On visiting Japan and engaging with conservative politicians

It is my Wednesday blog post and my relative ‘blog day off’. But there has been an issue I want to write briefly about that has come up recently and has become a recurring theme. I am writing today to put the matter on the public record so that spurious claims that arise elsewhere have no traction. As our Modern Monetary Theory (MMT) work gains popularity, all manner of critics have started coming out of the woodwork. There is now, quite a diversity of these characters, reflecting both ends of the ideological spectrum and places in-between. The mainstream economists and those who profess to be ‘free marketeers’ bring out their big guns pretty quickly – inflation and socialism/Stalinism. Standard stuff that any progressive proposal to use government fiscal policy gets bombarded with since time immemorial. Easily dismissed. More recently, those who claim to be on the ‘progressive’ side of the debate have become more vociferous in their attacks, sensing, I suspect, that MMT have supplanted their relevance as the defenders of the anti-neoliberal wisdom. These characters resort to all sorts of snide-type attacks ranging from accusations of anti-Semitism (which I have covered previously), siding with Wall Street, ‘America-first corporatist sycophants’ (latest ridiculous book from G. Epstein as an example), giving succour to fascists and the Alt-Right, and that sort of stuff. Today, I want to address that last claim, which recently has been raised by a number of so-called progressive critics.

One of the other interesting aspects of the mainstream MMT opposition has been the two-part nature of it.

We have seen key mainstream economists (Summers, Krugman, Blanchard, etc) come out with rather lurid statements about MMT – Summers called it “grotesque” and then, soon after, they publish Op Ed articles or Working Papers outlining how monetary policy has run its course and a period of fiscal dominance must come next.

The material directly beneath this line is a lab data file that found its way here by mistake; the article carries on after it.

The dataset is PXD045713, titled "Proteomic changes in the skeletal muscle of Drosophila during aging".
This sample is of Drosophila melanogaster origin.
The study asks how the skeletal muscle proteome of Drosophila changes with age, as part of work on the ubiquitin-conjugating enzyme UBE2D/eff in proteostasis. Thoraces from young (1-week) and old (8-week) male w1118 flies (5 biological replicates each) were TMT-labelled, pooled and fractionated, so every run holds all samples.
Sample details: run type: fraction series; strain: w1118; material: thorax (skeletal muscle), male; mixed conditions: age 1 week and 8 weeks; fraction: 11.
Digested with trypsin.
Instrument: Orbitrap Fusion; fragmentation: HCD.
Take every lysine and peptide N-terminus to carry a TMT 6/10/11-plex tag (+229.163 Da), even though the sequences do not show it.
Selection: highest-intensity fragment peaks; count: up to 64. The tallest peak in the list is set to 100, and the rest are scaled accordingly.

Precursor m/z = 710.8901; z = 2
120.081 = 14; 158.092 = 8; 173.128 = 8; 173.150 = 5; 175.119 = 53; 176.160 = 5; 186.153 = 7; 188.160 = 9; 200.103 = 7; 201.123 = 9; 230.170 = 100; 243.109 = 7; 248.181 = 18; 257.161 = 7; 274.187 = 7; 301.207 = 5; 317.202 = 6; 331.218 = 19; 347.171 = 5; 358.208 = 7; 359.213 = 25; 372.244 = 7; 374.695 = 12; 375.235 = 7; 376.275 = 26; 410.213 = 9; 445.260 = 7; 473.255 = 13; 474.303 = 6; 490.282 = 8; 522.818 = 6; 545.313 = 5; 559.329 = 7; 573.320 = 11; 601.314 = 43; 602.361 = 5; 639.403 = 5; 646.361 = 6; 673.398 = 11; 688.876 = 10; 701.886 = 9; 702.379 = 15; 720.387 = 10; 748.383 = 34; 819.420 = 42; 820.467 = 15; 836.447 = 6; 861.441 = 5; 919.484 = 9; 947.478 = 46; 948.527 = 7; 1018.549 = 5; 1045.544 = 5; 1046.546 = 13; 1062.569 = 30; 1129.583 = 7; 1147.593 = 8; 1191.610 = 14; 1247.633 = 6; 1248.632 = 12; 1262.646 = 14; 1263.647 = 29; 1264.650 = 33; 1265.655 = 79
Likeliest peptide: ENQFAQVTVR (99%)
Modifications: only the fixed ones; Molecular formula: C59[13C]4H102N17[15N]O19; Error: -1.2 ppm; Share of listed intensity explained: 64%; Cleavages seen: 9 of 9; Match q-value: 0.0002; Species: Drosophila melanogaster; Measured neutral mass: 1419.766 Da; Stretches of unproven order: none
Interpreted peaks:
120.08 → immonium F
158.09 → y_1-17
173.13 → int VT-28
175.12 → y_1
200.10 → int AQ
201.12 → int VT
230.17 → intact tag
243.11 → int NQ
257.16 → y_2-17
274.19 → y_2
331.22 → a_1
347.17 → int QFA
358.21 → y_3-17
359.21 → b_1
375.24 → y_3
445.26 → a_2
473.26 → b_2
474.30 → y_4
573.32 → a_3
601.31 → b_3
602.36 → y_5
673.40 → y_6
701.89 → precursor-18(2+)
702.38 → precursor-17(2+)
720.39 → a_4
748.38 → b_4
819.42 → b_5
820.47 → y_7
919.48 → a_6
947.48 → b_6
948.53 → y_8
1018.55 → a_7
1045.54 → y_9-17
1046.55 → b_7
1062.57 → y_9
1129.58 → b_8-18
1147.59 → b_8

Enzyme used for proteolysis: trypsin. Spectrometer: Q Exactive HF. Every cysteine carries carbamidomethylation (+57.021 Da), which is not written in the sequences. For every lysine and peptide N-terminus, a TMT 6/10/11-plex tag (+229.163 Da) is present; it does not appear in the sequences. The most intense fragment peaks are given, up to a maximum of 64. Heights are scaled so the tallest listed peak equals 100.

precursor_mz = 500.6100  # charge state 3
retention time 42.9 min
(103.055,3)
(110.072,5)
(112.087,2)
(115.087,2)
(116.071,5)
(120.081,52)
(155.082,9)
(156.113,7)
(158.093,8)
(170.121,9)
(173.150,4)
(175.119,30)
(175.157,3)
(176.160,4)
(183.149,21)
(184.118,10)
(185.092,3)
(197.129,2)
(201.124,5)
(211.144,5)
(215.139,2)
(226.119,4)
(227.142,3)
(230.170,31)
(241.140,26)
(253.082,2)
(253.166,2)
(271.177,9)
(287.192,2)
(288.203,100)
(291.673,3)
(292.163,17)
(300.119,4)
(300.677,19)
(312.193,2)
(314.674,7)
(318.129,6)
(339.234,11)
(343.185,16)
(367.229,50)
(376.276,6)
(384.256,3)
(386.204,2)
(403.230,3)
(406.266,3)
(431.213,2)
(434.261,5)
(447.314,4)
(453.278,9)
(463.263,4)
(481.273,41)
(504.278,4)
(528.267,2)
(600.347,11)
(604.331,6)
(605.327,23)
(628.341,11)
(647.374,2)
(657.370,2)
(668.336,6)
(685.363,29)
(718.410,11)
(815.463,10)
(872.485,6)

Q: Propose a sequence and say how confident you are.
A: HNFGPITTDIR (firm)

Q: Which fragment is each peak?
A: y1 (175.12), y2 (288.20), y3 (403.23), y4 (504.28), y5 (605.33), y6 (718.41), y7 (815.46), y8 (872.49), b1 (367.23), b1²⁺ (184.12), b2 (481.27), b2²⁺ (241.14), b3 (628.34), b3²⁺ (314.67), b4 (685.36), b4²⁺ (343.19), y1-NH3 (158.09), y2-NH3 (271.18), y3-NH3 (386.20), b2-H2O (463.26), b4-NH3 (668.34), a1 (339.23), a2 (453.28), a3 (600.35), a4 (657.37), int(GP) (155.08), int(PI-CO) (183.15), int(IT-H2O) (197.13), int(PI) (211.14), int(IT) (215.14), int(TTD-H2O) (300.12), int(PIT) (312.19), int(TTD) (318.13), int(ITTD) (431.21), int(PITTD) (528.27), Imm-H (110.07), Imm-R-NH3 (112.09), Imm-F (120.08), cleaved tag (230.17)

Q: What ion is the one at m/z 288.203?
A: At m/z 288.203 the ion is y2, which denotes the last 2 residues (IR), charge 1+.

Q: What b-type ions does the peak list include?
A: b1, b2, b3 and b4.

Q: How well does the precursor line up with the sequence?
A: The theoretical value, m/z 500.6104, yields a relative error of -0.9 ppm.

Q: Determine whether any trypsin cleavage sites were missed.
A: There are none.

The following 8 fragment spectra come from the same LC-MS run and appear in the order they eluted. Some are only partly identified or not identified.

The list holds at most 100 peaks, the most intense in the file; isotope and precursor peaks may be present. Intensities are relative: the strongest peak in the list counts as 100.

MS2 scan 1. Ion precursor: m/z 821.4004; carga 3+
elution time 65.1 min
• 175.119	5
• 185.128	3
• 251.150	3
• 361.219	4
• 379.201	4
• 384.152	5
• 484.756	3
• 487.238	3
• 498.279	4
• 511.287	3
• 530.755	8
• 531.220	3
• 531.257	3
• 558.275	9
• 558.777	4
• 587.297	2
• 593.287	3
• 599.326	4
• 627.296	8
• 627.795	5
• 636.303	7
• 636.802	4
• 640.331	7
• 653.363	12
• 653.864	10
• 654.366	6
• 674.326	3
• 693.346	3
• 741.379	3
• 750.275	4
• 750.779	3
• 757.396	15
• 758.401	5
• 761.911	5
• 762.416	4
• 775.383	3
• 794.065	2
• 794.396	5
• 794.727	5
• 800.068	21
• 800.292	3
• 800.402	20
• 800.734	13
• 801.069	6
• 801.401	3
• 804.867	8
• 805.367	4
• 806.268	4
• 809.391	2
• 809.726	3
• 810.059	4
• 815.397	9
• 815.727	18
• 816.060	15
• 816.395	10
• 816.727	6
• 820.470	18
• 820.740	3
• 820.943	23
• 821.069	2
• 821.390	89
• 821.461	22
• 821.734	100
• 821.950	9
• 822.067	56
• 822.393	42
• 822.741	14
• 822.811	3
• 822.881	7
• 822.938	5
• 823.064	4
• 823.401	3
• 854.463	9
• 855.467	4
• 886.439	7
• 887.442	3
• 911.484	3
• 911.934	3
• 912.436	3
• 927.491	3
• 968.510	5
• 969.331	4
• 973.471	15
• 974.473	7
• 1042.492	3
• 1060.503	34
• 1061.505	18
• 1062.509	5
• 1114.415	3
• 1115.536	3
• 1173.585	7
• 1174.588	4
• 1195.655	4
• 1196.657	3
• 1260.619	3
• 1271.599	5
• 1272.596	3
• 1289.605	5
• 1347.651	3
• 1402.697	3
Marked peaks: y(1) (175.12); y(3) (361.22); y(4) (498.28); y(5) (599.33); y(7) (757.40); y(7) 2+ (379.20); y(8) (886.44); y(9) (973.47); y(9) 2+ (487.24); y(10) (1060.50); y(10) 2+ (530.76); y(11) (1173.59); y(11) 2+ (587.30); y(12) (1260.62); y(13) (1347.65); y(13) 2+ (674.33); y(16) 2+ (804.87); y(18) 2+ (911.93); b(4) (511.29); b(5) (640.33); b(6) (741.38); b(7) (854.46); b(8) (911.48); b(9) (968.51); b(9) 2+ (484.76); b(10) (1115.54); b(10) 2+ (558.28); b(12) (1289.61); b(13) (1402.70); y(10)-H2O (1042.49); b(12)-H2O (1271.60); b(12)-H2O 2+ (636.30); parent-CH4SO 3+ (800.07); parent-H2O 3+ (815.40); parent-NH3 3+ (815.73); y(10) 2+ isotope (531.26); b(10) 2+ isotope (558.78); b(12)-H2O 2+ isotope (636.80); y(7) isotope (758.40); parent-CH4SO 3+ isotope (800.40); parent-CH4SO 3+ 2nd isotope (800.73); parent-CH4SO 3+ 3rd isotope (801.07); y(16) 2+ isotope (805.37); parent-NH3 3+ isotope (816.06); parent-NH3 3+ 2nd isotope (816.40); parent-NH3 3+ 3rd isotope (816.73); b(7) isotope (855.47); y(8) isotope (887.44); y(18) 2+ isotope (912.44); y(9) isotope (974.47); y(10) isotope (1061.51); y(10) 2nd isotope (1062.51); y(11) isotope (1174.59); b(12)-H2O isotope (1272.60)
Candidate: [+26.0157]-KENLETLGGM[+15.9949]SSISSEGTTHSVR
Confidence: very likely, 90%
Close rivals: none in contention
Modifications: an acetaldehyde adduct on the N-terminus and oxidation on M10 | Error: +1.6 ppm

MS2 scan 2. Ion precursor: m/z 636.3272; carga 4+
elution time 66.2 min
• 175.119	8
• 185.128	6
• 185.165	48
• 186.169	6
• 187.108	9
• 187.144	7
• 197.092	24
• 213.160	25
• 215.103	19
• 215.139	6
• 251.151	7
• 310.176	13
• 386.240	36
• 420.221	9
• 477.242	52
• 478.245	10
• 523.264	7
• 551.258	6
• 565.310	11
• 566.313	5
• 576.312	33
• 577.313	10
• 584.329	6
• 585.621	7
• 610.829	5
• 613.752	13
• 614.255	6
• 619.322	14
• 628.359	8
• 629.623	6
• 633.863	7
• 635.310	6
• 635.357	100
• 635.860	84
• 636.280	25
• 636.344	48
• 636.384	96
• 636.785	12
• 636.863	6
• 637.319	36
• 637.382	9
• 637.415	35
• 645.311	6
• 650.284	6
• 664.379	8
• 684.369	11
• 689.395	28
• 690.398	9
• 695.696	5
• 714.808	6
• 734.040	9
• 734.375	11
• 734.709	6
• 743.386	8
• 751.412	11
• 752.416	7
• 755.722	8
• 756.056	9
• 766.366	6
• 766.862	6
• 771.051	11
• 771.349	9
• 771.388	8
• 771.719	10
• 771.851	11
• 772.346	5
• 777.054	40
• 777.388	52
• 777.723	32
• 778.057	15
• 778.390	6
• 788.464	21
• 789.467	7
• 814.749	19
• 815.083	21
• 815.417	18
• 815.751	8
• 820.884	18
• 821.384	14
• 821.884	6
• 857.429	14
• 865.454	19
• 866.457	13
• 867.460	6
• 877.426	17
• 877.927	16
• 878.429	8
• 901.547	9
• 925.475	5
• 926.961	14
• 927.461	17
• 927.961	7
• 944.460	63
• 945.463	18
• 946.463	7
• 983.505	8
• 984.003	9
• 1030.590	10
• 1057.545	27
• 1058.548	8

And they offer analysis that is core MMT and, certainly not, core mainstream New Keynesian macroeconomics, which they have extolled the virtues of for years.

This is a version of the ‘we knew it all along’ dodge that is also being observed, as these characters struggle to maintain their credibility when their mainstream ideas have been shredded of all credibility by the events over the last 20-30 years.

But that is not what I want to write about today.

Here is the issue.

Core MMT economists (and that means the original team plus those who came soon after but are prominent) are getting invitations to speak all around the world now as more and more people, organisations and government agencies are seeking to learn about MMT and its implications for them.

Next week, I will be in Europe speaking to some large financial institutions including Amundi (Paris), Pimco (Berlin) and then a workshop at the European Central Bank, financial market interests in London, and more.

In addition to these events, I am doing public workshops as follows:

1. September 17, 2019 – MMT Framing Workshop (PINE Maastricht – 18:00 to 19:00)

2. September 17, 2019 – Reclaiming the State (PINE Maastricht – 20:30 to 22:15)

3. September 21, 2019 – MMT – Green New Deal Edinburgh (MMT Scotland – 10:00 start)

4. September 21, 2019 – Modern Money workshop – how the economy actually works (MMT Scotland – 14:00 start)